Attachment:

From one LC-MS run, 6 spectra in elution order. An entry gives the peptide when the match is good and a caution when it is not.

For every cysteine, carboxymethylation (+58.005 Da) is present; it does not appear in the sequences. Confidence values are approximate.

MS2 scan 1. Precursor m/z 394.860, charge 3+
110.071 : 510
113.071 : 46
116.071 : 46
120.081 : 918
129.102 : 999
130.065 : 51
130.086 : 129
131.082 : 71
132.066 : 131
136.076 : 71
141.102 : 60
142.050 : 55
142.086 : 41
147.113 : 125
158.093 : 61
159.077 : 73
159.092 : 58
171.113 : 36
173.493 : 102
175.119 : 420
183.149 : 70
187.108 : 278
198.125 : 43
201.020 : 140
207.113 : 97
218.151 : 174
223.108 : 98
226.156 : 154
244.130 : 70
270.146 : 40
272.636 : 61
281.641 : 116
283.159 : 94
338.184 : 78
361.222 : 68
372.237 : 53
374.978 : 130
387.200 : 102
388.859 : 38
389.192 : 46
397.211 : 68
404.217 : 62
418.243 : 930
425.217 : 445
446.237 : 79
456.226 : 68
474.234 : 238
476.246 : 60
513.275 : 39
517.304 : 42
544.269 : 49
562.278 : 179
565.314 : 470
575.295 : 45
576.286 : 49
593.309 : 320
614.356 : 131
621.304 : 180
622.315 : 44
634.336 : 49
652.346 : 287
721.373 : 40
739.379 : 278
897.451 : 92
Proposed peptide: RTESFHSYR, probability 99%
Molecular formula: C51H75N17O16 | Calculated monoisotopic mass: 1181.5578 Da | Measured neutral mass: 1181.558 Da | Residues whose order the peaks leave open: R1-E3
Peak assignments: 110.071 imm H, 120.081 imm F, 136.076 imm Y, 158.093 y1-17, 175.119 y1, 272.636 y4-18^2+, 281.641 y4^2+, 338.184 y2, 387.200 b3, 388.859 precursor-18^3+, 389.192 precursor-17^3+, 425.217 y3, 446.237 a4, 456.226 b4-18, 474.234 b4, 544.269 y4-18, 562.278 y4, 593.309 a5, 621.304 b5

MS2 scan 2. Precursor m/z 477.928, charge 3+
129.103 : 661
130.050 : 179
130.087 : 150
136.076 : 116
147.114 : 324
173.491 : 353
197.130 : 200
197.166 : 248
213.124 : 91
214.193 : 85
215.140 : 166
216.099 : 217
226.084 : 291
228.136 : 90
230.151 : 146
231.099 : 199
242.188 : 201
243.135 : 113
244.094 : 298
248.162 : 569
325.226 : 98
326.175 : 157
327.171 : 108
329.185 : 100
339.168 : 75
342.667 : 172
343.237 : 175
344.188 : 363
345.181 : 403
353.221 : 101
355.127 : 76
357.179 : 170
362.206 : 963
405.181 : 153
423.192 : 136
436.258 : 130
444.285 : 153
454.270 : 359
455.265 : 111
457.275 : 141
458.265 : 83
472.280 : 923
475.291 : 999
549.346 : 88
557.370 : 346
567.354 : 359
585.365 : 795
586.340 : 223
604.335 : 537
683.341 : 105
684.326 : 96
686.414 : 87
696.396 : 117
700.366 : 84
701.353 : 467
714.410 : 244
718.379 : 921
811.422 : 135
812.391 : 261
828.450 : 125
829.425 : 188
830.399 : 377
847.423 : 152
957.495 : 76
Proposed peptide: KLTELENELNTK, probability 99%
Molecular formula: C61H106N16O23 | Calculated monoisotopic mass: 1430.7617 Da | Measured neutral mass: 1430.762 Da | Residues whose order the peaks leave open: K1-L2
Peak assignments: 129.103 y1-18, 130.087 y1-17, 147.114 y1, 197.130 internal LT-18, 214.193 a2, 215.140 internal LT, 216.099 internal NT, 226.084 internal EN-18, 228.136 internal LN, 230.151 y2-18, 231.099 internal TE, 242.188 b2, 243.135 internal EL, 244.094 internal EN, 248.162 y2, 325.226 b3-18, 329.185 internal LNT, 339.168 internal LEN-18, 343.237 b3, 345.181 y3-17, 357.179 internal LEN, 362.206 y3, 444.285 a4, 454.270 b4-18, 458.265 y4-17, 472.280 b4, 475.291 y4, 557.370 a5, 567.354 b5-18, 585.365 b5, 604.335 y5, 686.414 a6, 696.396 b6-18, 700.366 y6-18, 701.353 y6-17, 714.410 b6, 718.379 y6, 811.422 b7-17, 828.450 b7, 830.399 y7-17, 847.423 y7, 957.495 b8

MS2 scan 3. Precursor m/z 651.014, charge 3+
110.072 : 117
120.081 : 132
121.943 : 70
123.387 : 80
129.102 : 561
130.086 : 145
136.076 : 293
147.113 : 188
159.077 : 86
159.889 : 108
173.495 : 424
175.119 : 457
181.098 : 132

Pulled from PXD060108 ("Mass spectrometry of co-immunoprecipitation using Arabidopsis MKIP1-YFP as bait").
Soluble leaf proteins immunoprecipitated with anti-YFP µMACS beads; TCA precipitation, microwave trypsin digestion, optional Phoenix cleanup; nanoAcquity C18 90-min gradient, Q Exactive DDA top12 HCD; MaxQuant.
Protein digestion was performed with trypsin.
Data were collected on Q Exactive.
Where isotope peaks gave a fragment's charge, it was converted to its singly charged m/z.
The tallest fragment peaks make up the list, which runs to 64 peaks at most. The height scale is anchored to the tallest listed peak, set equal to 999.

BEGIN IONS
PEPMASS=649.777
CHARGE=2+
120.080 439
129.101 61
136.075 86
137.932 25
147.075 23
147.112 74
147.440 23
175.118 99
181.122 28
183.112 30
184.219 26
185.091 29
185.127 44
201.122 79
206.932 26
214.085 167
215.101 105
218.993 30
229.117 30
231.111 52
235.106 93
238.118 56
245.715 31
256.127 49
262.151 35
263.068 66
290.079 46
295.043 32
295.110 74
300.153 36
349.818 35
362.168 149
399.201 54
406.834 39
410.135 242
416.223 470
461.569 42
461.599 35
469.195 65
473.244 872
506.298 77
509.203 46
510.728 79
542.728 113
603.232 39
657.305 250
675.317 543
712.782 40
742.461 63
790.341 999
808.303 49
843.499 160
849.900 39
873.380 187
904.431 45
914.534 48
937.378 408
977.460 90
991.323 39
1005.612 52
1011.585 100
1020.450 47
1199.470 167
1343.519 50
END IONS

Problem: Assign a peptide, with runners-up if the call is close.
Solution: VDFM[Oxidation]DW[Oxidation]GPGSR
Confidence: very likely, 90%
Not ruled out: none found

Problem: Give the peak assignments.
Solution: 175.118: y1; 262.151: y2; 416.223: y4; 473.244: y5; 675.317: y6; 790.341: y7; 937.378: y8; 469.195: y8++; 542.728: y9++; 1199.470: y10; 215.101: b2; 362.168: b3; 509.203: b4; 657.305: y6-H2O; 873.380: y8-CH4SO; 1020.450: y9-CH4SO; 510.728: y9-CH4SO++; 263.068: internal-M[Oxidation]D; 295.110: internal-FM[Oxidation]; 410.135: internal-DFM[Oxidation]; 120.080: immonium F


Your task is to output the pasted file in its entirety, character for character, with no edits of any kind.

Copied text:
From one LC-MS run, 6 spectra in elution order. An entry gives the peptide when the match is good and a caution when it is not.

For every cysteine, carboxymethylation (+58.005 Da) is present; it does not appear in the sequences. Confidence values are approximate.

MS2 scan 1. Precursor m/z 394.860, charge 3+
110.071 : 510
113.071 : 46
116.071 : 46
120.081 : 918
129.102 : 999
130.065 : 51
130.086 : 129
131.082 : 71
132.066 : 131
136.076 : 71
141.102 : 60
142.050 : 55
142.086 : 41
147.113 : 125
158.093 : 61
159.077 : 73
159.092 : 58
171.113 : 36
173.493 : 102
175.119 : 420
183.149 : 70
187.108 : 278
198.125 : 43
201.020 : 140
207.113 : 97
218.151 : 174
223.108 : 98
226.156 : 154
244.130 : 70
270.146 : 40
272.636 : 61
281.641 : 116
283.159 : 94
338.184 : 78
361.222 : 68
372.237 : 53
374.978 : 130
387.200 : 102
388.859 : 38
389.192 : 46
397.211 : 68
404.217 : 62
418.243 : 930
425.217 : 445
446.237 : 79
456.226 : 68
474.234 : 238
476.246 : 60
513.275 : 39
517.304 : 42
544.269 : 49
562.278 : 179
565.314 : 470
575.295 : 45
576.286 : 49
593.309 : 320
614.356 : 131
621.304 : 180
622.315 : 44
634.336 : 49
652.346 : 287
721.373 : 40
739.379 : 278
897.451 : 92
Proposed peptide: RTESFHSYR, probability 99%
Molecular formula: C51H75N17O16 | Calculated monoisotopic mass: 1181.5578 Da | Measured neutral mass: 1181.558 Da | Residues whose order the peaks leave open: R1-E3
Peak assignments: 110.071 imm H, 120.081 imm F, 136.076 imm Y, 158.093 y1-17, 175.119 y1, 272.636 y4-18^2+, 281.641 y4^2+, 338.184 y2, 387.200 b3, 388.859 precursor-18^3+, 389.192 precursor-17^3+, 425.217 y3, 446.237 a4, 456.226 b4-18, 474.234 b4, 544.269 y4-18, 562.278 y4, 593.309 a5, 621.304 b5

MS2 scan 2. Precursor m/z 477.928, charge 3+
129.103 : 661
130.050 : 179
130.087 : 150
136.076 : 116
147.114 : 324
173.491 : 353
197.130 : 200
197.166 : 248
213.124 : 91
214.193 : 85
215.140 : 166
216.099 : 217
226.084 : 291
228.136 : 90
230.151 : 146
231.099 : 199
242.188 : 201
243.135 : 113
244.094 : 298
248.162 : 569
325.226 : 98
326.175 : 157
327.171 : 108
329.185 : 100
339.168 : 75
342.667 : 172
343.237 : 175
344.188 : 363
345.181 : 403
353.221 : 101
355.127 : 76
357.179 : 170
362.206 : 963
405.181 : 153
423.192 : 136
436.258 : 130
444.285 : 153
454.270 : 359
455.265 : 111
457.275 : 141
458.265 : 83
472.280 : 923
475.291 : 999
549.346 : 88
557.370 : 346
567.354 : 359
585.365 : 795
586.340 : 223
604.335 : 537
683.341 : 105
684.326 : 96
686.414 : 87
696.396 : 117
700.366 : 84
701.353 : 467
714.410 : 244
718.379 : 921
811.422 : 135
812.391 : 261
828.450 : 125
829.425 : 188
830.399 : 377
847.423 : 152
957.495 : 76
Proposed peptide: KLTELENELNTK, probability 99%
Molecular formula: C61H106N16O23 | Calculated monoisotopic mass: 1430.7617 Da | Measured neutral mass: 1430.762 Da | Residues whose order the peaks leave open: K1-L2
Peak assignments: 129.103 y1-18, 130.087 y1-17, 147.114 y1, 197.130 internal LT-18, 214.193 a2, 215.140 internal LT, 216.099 internal NT, 226.084 internal EN-18, 228.136 internal LN, 230.151 y2-18, 231.099 internal TE, 242.188 b2, 243.135 internal EL, 244.094 internal EN, 248.162 y2, 325.226 b3-18, 329.185 internal LNT, 339.168 internal LEN-18, 343.237 b3, 345.181 y3-17, 357.179 internal LEN, 362.206 y3, 444.285 a4, 454.270 b4-18, 458.265 y4-17, 472.280 b4, 475.291 y4, 557.370 a5, 567.354 b5-18, 585.365 b5, 604.335 y5, 686.414 a6, 696.396 b6-18, 700.366 y6-18, 701.353 y6-17, 714.410 b6, 718.379 y6, 811.422 b7-17, 828.450 b7, 830.399 y7-17, 847.423 y7, 957.495 b8

MS2 scan 3. Precursor m/z 651.014, charge 3+
110.072 : 117
120.081 : 132
121.943 : 70
123.387 : 80
129.102 : 561
130.086 : 145
136.076 : 293
147.113 : 188
159.077 : 86
159.889 : 108
173.495 : 424
175.119 : 457
181.098 : 132

Pulled from PXD060108 ("Mass spectrometry of co-immunoprecipitation using Arabidopsis MKIP1-YFP as bait").
Soluble leaf proteins immunoprecipitated with anti-YFP µMACS beads; TCA precipitation, microwave trypsin digestion, optional Phoenix cleanup; nanoAcquity C18 90-min gradient, Q Exactive DDA top12 HCD; MaxQuant.
Protein digestion was performed with trypsin.
Data were collected on Q Exactive.
Where isotope peaks gave a fragment's charge, it was converted to its singly charged m/z.
The tallest fragment peaks make up the list, which runs to 64 peaks at most. The height scale is anchored to the tallest listed peak, set equal to 999.

BEGIN IONS
PEPMASS=649.777
CHARGE=2+
120.080 439
129.101 61
136.075 86
137.932 25
147.075 23
147.112 74
147.440 23
175.118 99
181.122 28
183.112 30
184.219 26
185.091 29
185.127 44
201.122 79
206.932 26
214.085 167
215.101 105
218.993 30
229.117 30
231.111 52
235.106 93
238.118 56
245.715 31
256.127 49
262.151 35
263.068 66
290.079 46
295.043 32
295.110 74
300.153 36
349.818 35
362.168 149
399.201 54
406.834 39
410.135 242
416.223 470
461.569 42
461.599 35
469.195 65
473.244 872
506.298 77
509.203 46
510.728 79
542.728 113
603.232 39
657.305 250
675.317 543
712.782 40
742.461 63
790.341 999
808.303 49
843.499 160
849.900 39
873.380 187
904.431 45
914.534 48
937.378 408
977.460 90
991.323 39
1005.612 52
1011.585 100
1020.450 47
1199.470 167
1343.519 50
END IONS

Problem: Assign a peptide, with runners-up if the call is close.
Solution: VDFM[Oxidation]DW[Oxidation]GPGSR
Confidence: very likely, 90%
Not ruled out: none found

Problem: Give the peak assignments.
Solution: 175.118: y1; 262.151: y2; 416.223: y4; 473.244: y5; 675.317: y6; 790.341: y7; 937.378: y8; 469.195: y8++; 542.728: y9++; 1199.470: y10; 215.101: b2; 362.168: b3; 509.203: b4; 657.305: y6-H2O; 873.380: y8-CH4SO; 1020.450: y9-CH4SO; 510.728: y9-CH4SO++; 263.068: internal-M[Oxidation]D; 295.110: internal-FM[Oxidation]; 410.135: internal-DFM[Oxidation]; 120.080: immonium F